There were also the odd one-off events called “classics”. Slightly larger; included a meal and usually with more speakers. The timing and details were still being tested. Classics often used speakers that from the group as they were known. And a classic happened whenever a volunteer could suggest a good reason to run one. The biggest one had been to raise money for a local family in need, in small-town Ponoka. These were money-losing events but raised the profile of the company.
In 2018; one week after I signed on as a National sponsor; they ran the second annual conference. Where speakers paid to speak and could have a Business trade show booth at the conference. The return on this investment wasn't clear to me. Most of these speakers did not yet know how to tie their personal story into their business.
But one of the biggest structural issues was the lack of buyer's journey. There wasn't a structured system that mapped out the value to the women speaking or attending. Something critical to scaling a business.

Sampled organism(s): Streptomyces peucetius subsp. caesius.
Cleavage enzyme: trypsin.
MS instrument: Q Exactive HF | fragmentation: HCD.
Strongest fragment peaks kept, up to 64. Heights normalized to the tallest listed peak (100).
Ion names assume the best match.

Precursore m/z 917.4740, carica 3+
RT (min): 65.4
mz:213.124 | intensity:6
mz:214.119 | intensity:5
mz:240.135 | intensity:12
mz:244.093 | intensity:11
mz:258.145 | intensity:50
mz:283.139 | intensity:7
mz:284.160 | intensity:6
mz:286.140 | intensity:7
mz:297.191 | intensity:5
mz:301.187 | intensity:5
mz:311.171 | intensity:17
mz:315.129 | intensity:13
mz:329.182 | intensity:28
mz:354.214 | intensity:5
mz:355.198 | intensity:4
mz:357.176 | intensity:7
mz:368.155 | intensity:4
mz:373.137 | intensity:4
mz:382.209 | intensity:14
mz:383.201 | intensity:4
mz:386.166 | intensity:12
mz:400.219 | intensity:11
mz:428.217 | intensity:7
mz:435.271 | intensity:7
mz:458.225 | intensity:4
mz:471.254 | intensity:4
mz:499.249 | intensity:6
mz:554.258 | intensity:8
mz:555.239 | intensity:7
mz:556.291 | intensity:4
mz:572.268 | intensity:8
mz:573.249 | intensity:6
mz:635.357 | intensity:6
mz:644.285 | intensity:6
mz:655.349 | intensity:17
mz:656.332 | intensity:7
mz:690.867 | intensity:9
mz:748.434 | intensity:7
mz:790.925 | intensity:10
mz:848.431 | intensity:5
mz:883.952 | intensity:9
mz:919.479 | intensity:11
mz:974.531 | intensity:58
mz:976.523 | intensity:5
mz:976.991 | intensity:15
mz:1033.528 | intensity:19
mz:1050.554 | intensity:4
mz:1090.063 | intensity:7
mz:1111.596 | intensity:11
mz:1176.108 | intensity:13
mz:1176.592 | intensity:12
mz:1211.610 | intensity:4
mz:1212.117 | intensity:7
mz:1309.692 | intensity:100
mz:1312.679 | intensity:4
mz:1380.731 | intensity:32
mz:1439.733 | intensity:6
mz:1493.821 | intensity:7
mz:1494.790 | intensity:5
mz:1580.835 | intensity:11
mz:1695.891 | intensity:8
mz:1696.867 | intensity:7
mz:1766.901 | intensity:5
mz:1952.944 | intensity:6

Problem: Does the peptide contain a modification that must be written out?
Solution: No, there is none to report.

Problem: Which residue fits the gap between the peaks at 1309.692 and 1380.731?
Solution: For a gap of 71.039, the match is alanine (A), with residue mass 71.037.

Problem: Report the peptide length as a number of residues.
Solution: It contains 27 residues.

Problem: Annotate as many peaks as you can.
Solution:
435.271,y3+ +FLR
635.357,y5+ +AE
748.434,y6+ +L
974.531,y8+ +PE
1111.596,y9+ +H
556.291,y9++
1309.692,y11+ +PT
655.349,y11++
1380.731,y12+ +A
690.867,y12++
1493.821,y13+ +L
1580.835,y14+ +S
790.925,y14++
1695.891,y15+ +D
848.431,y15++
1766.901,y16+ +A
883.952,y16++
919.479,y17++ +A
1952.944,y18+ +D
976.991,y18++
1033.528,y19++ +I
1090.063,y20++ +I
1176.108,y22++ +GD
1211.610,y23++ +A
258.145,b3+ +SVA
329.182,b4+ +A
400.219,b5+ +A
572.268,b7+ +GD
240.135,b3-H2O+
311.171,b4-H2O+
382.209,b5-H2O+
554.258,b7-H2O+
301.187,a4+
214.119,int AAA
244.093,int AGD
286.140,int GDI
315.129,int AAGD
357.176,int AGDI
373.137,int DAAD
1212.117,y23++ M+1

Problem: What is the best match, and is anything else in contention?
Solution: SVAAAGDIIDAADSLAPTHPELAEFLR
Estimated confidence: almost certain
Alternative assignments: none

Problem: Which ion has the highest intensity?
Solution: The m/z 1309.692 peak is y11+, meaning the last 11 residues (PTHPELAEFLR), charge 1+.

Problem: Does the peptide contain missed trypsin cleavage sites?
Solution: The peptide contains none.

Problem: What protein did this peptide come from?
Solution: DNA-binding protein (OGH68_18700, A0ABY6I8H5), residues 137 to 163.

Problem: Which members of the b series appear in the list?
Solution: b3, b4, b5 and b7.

Original Lead sources
Facebook was the biggest lead source but other social profiles were maintained.
The majority of ticket sales came from the women speaking and the friends that come to support them. Friends that came back to support other women going through similar experiences. Or just come to be part of something bigger.
Original Revenue stream(s)
Monthly event Ticket sales were the number one revenue stream. It also resulted in the largest influx of opportunities. So we started optimizing closest to the money source.